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Corallina officinalis is a calcareous red seaweed which grows in the lower and mid-littoral zones on rocky shores.... It forms calcium carbonate deposits within its cells which serve to strengthen the thallus. These white deposits cause the seaweed to appear pink in colour, with white patches where the calcium carbonate is particularly concentrated, such as at the growing tips. The calcium carbonate makes it unpalatable to most rocky shore grazers. (Wikipedia) NB: The last three photos show the seaweed in its more calcified form, which I observed mainly in the flowing water channels carved across the rock platform. It was firm and spongy as opposed to the softer, younger specimens found in the rock pools.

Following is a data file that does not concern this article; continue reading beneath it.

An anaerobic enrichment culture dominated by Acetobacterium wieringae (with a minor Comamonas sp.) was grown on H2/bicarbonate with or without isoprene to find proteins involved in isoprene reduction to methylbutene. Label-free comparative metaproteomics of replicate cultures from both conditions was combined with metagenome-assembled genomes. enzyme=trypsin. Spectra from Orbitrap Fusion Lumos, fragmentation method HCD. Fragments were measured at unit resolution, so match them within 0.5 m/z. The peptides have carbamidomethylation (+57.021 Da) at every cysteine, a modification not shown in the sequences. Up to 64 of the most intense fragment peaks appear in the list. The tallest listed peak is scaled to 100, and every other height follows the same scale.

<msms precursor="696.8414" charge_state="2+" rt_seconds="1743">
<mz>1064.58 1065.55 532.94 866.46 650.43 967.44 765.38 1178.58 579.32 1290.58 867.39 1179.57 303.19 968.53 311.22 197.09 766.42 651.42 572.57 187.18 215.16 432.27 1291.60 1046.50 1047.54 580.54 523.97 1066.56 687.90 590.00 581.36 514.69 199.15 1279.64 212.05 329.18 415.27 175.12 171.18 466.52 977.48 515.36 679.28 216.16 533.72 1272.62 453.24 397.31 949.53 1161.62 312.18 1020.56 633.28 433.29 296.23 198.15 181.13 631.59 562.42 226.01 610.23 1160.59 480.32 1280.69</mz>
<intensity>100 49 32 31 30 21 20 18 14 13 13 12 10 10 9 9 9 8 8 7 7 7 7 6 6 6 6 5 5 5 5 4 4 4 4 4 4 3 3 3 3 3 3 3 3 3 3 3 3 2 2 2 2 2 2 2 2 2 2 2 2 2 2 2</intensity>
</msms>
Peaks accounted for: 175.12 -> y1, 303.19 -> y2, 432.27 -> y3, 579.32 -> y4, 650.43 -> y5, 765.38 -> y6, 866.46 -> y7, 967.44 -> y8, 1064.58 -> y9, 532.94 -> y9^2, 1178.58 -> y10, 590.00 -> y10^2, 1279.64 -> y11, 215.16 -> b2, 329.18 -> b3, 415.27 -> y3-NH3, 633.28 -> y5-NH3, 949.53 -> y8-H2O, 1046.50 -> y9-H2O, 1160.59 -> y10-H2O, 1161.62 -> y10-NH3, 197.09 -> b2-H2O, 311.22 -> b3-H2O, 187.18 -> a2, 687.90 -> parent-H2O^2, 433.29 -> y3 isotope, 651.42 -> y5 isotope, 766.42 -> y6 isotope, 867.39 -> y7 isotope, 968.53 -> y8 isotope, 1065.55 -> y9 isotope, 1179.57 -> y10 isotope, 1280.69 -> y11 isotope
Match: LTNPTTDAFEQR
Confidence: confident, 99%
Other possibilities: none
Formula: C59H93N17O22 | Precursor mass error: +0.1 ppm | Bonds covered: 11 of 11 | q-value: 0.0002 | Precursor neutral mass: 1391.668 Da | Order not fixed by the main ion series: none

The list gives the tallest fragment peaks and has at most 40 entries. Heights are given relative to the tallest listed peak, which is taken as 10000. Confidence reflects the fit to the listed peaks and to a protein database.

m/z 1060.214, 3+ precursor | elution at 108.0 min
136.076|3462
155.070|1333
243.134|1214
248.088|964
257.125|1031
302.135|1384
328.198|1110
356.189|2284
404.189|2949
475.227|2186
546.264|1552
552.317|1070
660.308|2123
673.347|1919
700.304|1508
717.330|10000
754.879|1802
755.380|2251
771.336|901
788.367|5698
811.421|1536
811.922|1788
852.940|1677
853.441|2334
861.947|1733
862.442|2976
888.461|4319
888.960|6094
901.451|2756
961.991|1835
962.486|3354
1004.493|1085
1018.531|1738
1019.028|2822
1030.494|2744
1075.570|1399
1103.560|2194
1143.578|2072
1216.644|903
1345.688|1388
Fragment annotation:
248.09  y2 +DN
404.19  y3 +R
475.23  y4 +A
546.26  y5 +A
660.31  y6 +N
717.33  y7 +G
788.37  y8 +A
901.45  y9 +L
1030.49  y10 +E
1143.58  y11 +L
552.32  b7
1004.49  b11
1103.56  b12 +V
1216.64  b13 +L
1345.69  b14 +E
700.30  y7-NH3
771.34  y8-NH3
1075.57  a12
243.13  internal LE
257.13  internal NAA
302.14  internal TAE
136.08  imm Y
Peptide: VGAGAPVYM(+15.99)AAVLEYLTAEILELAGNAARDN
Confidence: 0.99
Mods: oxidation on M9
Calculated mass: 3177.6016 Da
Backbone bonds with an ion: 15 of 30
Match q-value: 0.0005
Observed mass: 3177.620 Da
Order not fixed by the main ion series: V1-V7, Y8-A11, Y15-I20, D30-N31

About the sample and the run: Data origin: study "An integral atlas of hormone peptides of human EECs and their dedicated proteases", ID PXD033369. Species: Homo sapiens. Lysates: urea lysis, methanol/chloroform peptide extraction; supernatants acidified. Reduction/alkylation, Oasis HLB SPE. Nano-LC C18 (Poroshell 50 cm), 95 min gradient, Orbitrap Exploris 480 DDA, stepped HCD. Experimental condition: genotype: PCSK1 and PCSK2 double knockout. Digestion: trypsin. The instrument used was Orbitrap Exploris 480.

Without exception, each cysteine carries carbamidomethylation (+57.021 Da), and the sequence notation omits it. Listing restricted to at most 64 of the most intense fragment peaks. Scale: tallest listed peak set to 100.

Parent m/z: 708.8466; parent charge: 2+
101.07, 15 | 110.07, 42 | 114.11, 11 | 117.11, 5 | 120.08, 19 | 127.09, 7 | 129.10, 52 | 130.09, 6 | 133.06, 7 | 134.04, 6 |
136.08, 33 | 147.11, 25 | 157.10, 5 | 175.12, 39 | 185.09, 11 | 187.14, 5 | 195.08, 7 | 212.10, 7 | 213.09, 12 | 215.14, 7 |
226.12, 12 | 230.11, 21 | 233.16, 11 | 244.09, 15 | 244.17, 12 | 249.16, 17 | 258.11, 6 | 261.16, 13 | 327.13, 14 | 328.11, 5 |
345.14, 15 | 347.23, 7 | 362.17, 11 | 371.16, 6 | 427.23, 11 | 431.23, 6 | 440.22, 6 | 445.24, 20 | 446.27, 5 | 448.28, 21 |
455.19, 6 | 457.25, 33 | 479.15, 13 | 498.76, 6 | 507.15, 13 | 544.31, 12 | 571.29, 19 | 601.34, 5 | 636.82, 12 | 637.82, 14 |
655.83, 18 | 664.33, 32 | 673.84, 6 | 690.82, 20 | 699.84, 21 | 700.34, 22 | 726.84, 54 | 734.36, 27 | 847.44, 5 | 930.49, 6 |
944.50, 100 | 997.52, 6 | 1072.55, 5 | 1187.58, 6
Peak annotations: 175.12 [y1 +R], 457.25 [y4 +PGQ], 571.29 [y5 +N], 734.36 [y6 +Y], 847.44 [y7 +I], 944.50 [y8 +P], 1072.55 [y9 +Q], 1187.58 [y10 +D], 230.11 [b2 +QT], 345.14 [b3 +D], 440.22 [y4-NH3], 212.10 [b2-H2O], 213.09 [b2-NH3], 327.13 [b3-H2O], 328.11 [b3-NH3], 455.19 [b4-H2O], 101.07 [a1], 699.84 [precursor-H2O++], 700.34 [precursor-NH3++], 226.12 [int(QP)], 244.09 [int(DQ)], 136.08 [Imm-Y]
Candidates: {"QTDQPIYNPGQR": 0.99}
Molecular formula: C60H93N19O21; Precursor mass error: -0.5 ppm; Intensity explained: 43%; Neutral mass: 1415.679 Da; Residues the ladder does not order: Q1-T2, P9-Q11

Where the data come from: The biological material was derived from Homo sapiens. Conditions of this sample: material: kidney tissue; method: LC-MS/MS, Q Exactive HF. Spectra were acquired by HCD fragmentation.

It is primarily found growing around the rims of tide pools, but can be found in shallow crevices anywhere on the rocky shore that are regularly refreshed with sea water. (Wikipedia) This spotting was found growing in the rock pools at North Avoca Beach in NSW, Australia. High seas had flushed these rock pools out and the water was clean and clear. Corallina officinalis is a common species in many countries around the world.
An interesting reference that describes the characteristics and habitat of macroalgae, including red algae.... https://thefishsite.com/articles/macroal... General information on marine algae.... A: http://www.fish.wa.gov.au/documents/recr... B: http://www.flora.sa.gov.au/efsa/algae_re... C: https://www.researchgate.net/figure/6-Co...